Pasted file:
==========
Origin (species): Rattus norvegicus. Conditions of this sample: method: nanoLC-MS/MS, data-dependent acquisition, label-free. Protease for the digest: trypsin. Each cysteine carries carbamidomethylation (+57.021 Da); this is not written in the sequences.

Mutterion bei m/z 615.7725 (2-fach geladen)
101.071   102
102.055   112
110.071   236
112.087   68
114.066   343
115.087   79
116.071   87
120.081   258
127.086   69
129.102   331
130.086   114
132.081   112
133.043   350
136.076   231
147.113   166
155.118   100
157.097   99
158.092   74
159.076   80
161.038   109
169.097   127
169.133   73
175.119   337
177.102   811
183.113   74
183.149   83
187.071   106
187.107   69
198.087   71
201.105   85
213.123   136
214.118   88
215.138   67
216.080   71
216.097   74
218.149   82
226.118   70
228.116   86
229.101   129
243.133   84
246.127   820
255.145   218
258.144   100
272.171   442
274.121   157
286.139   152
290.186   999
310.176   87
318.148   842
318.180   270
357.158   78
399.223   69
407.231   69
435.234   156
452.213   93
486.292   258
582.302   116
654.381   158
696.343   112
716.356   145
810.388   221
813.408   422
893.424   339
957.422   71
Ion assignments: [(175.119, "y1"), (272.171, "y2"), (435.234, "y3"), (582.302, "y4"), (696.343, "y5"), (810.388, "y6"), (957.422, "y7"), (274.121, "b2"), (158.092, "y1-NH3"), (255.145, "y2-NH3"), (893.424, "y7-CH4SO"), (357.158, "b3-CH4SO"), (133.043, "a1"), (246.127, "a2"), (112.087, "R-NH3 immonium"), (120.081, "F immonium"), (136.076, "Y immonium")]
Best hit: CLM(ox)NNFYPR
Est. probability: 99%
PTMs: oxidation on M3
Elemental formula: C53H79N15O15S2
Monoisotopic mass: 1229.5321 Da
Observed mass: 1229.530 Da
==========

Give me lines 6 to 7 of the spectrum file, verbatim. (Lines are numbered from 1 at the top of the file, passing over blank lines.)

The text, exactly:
112.087   68
114.066   343